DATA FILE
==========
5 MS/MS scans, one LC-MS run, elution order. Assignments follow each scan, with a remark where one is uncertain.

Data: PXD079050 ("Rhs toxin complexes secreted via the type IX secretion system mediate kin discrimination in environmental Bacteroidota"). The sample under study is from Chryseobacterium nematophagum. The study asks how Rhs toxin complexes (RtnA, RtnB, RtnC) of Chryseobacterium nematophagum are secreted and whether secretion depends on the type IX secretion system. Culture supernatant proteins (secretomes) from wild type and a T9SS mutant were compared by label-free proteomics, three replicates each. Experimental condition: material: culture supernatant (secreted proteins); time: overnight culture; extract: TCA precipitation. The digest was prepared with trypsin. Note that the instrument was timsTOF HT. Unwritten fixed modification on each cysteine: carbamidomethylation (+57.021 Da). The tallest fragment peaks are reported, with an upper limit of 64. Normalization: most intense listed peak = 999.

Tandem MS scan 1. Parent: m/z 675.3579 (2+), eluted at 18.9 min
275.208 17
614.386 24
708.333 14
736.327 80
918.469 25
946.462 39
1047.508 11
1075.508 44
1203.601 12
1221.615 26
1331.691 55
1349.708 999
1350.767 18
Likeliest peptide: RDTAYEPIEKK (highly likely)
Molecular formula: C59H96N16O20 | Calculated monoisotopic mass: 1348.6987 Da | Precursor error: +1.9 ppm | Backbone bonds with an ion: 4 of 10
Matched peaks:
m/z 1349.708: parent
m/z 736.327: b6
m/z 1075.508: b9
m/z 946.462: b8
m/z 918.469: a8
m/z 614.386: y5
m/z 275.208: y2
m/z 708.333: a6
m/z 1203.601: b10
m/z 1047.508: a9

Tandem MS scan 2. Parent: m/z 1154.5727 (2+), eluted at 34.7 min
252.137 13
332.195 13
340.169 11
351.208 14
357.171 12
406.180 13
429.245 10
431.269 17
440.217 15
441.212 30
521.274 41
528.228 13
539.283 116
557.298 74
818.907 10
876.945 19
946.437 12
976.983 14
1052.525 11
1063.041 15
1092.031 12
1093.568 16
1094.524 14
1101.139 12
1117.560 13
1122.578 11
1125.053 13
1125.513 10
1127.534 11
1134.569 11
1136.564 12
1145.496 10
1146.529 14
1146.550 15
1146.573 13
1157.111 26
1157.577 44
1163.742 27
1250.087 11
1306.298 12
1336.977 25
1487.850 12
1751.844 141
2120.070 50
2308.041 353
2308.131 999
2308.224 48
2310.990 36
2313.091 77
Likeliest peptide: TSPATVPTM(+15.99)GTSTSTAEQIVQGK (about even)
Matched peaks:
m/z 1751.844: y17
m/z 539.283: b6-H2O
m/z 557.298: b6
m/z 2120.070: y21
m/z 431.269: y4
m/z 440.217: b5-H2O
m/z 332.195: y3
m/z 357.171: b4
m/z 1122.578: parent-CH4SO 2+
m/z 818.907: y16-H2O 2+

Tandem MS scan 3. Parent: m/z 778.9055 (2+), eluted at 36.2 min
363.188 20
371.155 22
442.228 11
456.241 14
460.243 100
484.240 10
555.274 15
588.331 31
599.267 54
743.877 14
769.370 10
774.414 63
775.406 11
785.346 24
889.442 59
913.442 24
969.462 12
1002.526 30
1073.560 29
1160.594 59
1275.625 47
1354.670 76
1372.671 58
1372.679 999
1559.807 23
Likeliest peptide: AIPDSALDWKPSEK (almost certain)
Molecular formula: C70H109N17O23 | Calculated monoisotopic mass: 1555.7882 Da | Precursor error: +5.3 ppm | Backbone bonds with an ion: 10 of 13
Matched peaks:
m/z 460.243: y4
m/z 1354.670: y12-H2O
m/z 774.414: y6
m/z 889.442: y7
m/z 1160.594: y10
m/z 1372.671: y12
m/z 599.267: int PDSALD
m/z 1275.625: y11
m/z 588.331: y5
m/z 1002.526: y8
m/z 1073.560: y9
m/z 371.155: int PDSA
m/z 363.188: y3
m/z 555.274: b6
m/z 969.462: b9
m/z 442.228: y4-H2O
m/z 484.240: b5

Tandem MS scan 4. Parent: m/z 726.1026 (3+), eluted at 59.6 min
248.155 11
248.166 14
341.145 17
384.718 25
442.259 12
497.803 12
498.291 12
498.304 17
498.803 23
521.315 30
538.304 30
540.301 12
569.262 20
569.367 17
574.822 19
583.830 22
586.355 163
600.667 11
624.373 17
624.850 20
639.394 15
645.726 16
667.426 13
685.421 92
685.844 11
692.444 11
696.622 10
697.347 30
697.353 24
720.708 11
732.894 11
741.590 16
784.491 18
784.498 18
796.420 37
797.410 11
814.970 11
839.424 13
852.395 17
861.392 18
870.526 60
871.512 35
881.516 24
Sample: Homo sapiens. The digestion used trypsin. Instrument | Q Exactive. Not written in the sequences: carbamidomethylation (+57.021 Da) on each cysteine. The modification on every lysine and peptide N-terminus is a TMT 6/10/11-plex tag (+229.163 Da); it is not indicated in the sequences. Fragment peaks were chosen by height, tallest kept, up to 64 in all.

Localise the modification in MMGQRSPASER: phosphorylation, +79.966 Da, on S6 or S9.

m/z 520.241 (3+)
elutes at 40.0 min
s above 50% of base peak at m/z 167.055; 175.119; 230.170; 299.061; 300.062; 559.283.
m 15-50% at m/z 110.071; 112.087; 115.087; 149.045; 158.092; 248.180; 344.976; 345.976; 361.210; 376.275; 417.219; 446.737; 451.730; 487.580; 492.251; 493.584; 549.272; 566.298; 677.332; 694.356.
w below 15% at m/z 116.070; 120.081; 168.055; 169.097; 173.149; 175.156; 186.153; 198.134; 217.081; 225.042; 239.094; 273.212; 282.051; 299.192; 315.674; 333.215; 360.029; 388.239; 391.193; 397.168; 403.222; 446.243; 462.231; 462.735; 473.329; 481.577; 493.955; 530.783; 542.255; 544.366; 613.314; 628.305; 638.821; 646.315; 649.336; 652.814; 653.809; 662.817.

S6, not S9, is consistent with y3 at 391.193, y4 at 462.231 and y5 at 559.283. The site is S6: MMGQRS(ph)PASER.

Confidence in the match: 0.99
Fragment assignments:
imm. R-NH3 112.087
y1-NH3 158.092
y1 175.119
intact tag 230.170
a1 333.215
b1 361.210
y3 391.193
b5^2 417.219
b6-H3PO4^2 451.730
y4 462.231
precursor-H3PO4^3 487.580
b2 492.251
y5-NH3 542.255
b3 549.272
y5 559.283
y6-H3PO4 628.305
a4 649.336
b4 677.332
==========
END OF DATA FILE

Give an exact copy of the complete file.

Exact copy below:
5 MS/MS scans, one LC-MS run, elution order. Assignments follow each scan, with a remark where one is uncertain.

Data: PXD079050 ("Rhs toxin complexes secreted via the type IX secretion system mediate kin discrimination in environmental Bacteroidota"). The sample under study is from Chryseobacterium nematophagum. The study asks how Rhs toxin complexes (RtnA, RtnB, RtnC) of Chryseobacterium nematophagum are secreted and whether secretion depends on the type IX secretion system. Culture supernatant proteins (secretomes) from wild type and a T9SS mutant were compared by label-free proteomics, three replicates each. Experimental condition: material: culture supernatant (secreted proteins); time: overnight culture; extract: TCA precipitation. The digest was prepared with trypsin. Note that the instrument was timsTOF HT. Unwritten fixed modification on each cysteine: carbamidomethylation (+57.021 Da). The tallest fragment peaks are reported, with an upper limit of 64. Normalization: most intense listed peak = 999.

Tandem MS scan 1. Parent: m/z 675.3579 (2+), eluted at 18.9 min
275.208 17
614.386 24
708.333 14
736.327 80
918.469 25
946.462 39
1047.508 11
1075.508 44
1203.601 12
1221.615 26
1331.691 55
1349.708 999
1350.767 18
Likeliest peptide: RDTAYEPIEKK (highly likely)
Molecular formula: C59H96N16O20 | Calculated monoisotopic mass: 1348.6987 Da | Precursor error: +1.9 ppm | Backbone bonds with an ion: 4 of 10
Matched peaks:
m/z 1349.708: parent
m/z 736.327: b6
m/z 1075.508: b9
m/z 946.462: b8
m/z 918.469: a8
m/z 614.386: y5
m/z 275.208: y2
m/z 708.333: a6
m/z 1203.601: b10
m/z 1047.508: a9

Tandem MS scan 2. Parent: m/z 1154.5727 (2+), eluted at 34.7 min
252.137 13
332.195 13
340.169 11
351.208 14
357.171 12
406.180 13
429.245 10
431.269 17
440.217 15
441.212 30
521.274 41
528.228 13
539.283 116
557.298 74
818.907 10
876.945 19
946.437 12
976.983 14
1052.525 11
1063.041 15
1092.031 12
1093.568 16
1094.524 14
1101.139 12
1117.560 13
1122.578 11
1125.053 13
1125.513 10
1127.534 11
1134.569 11
1136.564 12
1145.496 10
1146.529 14
1146.550 15
1146.573 13
1157.111 26
1157.577 44
1163.742 27
1250.087 11
1306.298 12
1336.977 25
1487.850 12
1751.844 141
2120.070 50
2308.041 353
2308.131 999
2308.224 48
2310.990 36
2313.091 77
Likeliest peptide: TSPATVPTM(+15.99)GTSTSTAEQIVQGK (about even)
Matched peaks:
m/z 1751.844: y17
m/z 539.283: b6-H2O
m/z 557.298: b6
m/z 2120.070: y21
m/z 431.269: y4
m/z 440.217: b5-H2O
m/z 332.195: y3
m/z 357.171: b4
m/z 1122.578: parent-CH4SO 2+
m/z 818.907: y16-H2O 2+

Tandem MS scan 3. Parent: m/z 778.9055 (2+), eluted at 36.2 min
363.188 20
371.155 22
442.228 11
456.241 14
460.243 100
484.240 10
555.274 15
588.331 31
599.267 54
743.877 14
769.370 10
774.414 63
775.406 11
785.346 24
889.442 59
913.442 24
969.462 12
1002.526 30
1073.560 29
1160.594 59
1275.625 47
1354.670 76
1372.671 58
1372.679 999
1559.807 23
Likeliest peptide: AIPDSALDWKPSEK (almost certain)
Molecular formula: C70H109N17O23 | Calculated monoisotopic mass: 1555.7882 Da | Precursor error: +5.3 ppm | Backbone bonds with an ion: 10 of 13
Matched peaks:
m/z 460.243: y4
m/z 1354.670: y12-H2O
m/z 774.414: y6
m/z 889.442: y7
m/z 1160.594: y10
m/z 1372.671: y12
m/z 599.267: int PDSALD
m/z 1275.625: y11
m/z 588.331: y5
m/z 1002.526: y8
m/z 1073.560: y9
m/z 371.155: int PDSA
m/z 363.188: y3
m/z 555.274: b6
m/z 969.462: b9
m/z 442.228: y4-H2O
m/z 484.240: b5

Tandem MS scan 4. Parent: m/z 726.1026 (3+), eluted at 59.6 min
248.155 11
248.166 14
341.145 17
384.718 25
442.259 12
497.803 12
498.291 12
498.304 17
498.803 23
521.315 30
538.304 30
540.301 12
569.262 20
569.367 17
574.822 19
583.830 22
586.355 163
600.667 11
624.373 17
624.850 20
639.394 15
645.726 16
667.426 13
685.421 92
685.844 11
692.444 11
696.622 10
697.347 30
697.353 24
720.708 11
732.894 11
741.590 16
784.491 18
784.498 18
796.420 37
797.410 11
814.970 11
839.424 13
852.395 17
861.392 18
870.526 60
871.512 35
881.516 24
Sample: Homo sapiens. The digestion used trypsin. Instrument | Q Exactive. Not written in the sequences: carbamidomethylation (+57.021 Da) on each cysteine. The modification on every lysine and peptide N-terminus is a TMT 6/10/11-plex tag (+229.163 Da); it is not indicated in the sequences. Fragment peaks were chosen by height, tallest kept, up to 64 in all.

Localise the modification in MMGQRSPASER: phosphorylation, +79.966 Da, on S6 or S9.

m/z 520.241 (3+)
elutes at 40.0 min
s above 50% of base peak at m/z 167.055; 175.119; 230.170; 299.061; 300.062; 559.283.
m 15-50% at m/z 110.071; 112.087; 115.087; 149.045; 158.092; 248.180; 344.976; 345.976; 361.210; 376.275; 417.219; 446.737; 451.730; 487.580; 492.251; 493.584; 549.272; 566.298; 677.332; 694.356.
w below 15% at m/z 116.070; 120.081; 168.055; 169.097; 173.149; 175.156; 186.153; 198.134; 217.081; 225.042; 239.094; 273.212; 282.051; 299.192; 315.674; 333.215; 360.029; 388.239; 391.193; 397.168; 403.222; 446.243; 462.231; 462.735; 473.329; 481.577; 493.955; 530.783; 542.255; 544.366; 613.314; 628.305; 638.821; 646.315; 649.336; 652.814; 653.809; 662.817.

S6, not S9, is consistent with y3 at 391.193, y4 at 462.231 and y5 at 559.283. The site is S6: MMGQRS(ph)PASER.

Confidence in the match: 0.99
Fragment assignments:
imm. R-NH3 112.087
y1-NH3 158.092
y1 175.119
intact tag 230.170
a1 333.215
b1 361.210
y3 391.193
b5^2 417.219
b6-H3PO4^2 451.730
y4 462.231
precursor-H3PO4^3 487.580
b2 492.251
y5-NH3 542.255
b3 549.272
y5 559.283
y6-H3PO4 628.305
a4 649.336
b4 677.332